Introduction: Non-invasive ventilation (NIV) has revolutionised the management of hypercapnic exacerbations of chronic obstructive pulmonary disease (COPD). We wished to evaluate factors related to its overall success in the 'real-life' setting.
Methods: A retrospective analysis of patients receiving NIV for a hypercapnic exacerbation of COPD was performed. Demographics, laboratory data, blood gases and outcomes (hospital discharge or in-patient death) were extracted and subsequently analysed to identify factors relating to its overall success or failure.
Results: Over 6 years, 240 patients (mean age 70 years), received NIV with mean pH and pCO(2) prior to NIV 7.24 and 10.4kPa respectively; of these, 167 survived to hospital discharge with a median age (70 vs. 74; p = 0.02) lower than non-survivors. Absolute values of pH and pCO(2) (higher and lower respectively) prior to NIV and at 1 h were both associated with successful hospital discharge. An improvement (p = 0.02) in pH within an hour of receiving NIV - but not pCO(2) - was associated with surviving to hospital discharge. Of all laboratory data assessed, only baseline urea was significantly (p = 0.021) associated with a successful outcome.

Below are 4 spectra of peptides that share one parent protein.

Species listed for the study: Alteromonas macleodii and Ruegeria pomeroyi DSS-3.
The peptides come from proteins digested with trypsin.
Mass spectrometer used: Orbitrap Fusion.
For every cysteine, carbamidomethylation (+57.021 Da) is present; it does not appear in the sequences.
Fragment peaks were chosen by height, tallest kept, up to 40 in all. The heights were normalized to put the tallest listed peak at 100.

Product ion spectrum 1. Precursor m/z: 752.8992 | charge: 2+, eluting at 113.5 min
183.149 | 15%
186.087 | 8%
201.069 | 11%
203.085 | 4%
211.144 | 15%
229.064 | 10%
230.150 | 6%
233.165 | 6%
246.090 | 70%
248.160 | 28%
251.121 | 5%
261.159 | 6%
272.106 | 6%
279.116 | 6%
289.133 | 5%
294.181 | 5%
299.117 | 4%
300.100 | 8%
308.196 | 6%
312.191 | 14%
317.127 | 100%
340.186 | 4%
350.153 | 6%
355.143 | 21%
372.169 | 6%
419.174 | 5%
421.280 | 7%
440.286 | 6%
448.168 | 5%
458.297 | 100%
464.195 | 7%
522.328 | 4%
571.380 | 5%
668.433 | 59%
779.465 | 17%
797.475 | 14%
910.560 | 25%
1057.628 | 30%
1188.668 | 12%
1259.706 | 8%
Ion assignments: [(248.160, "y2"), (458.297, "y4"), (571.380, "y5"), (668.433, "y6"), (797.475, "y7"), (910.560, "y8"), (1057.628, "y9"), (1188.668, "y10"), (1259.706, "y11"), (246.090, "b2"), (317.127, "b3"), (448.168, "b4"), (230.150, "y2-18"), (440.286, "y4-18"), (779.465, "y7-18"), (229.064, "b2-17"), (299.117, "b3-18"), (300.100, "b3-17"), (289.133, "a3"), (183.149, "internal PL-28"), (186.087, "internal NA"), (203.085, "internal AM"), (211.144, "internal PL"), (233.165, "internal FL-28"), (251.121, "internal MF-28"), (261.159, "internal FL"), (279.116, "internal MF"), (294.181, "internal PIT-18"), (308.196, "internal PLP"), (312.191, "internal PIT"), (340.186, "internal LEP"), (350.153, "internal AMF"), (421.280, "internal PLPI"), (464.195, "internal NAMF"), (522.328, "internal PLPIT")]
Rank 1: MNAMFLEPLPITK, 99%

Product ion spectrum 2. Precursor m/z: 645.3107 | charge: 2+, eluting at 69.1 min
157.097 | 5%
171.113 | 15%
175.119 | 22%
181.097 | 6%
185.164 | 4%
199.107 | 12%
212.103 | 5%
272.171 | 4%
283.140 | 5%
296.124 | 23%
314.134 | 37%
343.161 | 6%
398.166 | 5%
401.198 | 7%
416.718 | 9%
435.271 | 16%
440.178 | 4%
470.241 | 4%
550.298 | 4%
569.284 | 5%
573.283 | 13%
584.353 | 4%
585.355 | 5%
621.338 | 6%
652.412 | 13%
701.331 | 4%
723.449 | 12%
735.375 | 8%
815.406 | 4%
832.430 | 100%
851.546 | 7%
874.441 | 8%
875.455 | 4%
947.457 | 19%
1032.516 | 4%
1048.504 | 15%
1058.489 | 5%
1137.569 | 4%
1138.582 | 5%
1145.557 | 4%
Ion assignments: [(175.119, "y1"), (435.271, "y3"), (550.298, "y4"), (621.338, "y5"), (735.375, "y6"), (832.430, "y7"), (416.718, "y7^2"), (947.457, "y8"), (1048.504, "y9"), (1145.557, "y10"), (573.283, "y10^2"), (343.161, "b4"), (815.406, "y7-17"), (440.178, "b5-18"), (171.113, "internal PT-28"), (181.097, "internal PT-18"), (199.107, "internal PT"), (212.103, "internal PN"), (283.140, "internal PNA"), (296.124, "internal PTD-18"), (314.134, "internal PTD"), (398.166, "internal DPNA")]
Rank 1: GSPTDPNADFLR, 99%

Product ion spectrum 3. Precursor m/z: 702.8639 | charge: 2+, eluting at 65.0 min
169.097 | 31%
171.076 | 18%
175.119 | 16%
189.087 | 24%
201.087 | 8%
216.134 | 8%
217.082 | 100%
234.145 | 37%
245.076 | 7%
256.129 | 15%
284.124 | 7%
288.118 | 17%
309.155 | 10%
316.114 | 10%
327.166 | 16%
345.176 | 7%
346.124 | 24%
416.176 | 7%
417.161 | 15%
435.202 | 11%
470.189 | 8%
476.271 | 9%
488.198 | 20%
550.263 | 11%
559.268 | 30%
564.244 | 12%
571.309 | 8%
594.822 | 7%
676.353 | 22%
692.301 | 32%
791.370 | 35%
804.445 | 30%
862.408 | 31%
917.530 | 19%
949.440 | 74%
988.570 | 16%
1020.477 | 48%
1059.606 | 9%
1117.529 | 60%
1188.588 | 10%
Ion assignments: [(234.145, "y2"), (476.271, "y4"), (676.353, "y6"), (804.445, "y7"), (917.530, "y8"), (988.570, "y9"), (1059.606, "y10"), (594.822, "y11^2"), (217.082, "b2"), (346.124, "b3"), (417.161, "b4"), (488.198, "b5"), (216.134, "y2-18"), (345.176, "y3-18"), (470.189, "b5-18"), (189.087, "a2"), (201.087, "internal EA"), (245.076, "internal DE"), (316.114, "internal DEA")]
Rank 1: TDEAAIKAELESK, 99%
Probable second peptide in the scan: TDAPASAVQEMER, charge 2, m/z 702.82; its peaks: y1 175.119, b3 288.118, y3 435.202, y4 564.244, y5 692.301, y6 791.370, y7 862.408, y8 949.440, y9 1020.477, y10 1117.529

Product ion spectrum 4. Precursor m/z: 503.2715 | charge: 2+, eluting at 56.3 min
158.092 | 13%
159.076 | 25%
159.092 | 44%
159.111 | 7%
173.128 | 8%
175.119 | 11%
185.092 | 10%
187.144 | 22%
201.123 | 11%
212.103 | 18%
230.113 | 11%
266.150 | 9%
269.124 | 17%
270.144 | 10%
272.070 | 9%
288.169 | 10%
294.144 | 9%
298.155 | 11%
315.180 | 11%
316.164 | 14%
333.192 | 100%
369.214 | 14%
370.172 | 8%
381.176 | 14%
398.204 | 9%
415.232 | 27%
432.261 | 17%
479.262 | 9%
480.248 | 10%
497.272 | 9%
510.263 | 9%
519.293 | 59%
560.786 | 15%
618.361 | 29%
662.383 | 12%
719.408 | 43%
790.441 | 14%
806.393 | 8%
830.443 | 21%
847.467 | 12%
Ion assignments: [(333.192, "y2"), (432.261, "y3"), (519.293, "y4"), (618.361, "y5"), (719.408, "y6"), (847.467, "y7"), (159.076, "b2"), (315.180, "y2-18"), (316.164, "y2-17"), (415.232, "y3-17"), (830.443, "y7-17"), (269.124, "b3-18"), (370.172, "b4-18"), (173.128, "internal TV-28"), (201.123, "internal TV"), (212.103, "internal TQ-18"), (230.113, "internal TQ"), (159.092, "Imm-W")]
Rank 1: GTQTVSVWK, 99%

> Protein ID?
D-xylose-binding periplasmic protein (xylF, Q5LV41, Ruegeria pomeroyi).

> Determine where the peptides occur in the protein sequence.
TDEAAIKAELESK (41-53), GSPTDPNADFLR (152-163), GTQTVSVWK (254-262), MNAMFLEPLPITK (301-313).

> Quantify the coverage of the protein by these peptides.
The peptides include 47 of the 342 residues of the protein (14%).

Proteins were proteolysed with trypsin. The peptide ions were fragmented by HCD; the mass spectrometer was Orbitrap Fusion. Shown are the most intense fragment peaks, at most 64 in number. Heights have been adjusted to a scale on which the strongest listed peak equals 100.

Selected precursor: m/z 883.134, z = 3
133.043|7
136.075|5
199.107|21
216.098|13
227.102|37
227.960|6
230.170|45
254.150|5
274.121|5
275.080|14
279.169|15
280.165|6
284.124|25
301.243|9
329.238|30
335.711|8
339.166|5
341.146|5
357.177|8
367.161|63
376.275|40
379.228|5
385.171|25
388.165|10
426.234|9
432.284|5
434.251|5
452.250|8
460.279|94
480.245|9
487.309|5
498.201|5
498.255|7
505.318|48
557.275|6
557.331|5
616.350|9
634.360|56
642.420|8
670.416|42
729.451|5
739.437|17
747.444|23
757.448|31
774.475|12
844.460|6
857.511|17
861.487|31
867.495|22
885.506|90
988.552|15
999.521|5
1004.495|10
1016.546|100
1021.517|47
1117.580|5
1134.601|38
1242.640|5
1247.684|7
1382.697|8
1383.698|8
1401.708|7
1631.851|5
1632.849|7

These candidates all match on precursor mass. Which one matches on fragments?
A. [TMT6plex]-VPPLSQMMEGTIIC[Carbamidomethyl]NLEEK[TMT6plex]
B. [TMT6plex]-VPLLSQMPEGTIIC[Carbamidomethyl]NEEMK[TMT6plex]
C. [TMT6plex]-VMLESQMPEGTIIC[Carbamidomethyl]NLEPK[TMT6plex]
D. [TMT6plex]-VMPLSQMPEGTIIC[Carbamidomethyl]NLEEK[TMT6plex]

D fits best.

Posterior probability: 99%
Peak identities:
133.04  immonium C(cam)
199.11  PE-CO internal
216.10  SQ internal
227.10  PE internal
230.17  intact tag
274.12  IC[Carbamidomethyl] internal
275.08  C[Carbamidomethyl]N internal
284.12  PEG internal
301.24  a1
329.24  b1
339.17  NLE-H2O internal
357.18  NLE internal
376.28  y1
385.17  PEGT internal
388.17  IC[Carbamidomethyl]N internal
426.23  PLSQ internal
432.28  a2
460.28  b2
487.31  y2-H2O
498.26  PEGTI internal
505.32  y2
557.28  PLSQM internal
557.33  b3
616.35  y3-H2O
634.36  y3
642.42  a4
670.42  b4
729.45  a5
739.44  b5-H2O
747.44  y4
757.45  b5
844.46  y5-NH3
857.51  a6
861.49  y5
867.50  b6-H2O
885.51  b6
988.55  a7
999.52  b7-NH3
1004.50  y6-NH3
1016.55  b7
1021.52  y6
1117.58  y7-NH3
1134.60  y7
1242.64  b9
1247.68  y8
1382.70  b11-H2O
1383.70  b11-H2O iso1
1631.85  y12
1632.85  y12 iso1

Conclusion: Younger patients with a lower urea, higher pH and lower pCO(2) at baseline and who demonstrate an improvement in pH within 1 h, are more likely to have a successful outcome when given NIV for a hypercapnic exacerbation of COPD on an unselected basis. Prospective studies evaluating many other parameters are now required to help identify patients in whom NIV is likely to be successful.
© 2012 Blackwell Publishing Ltd.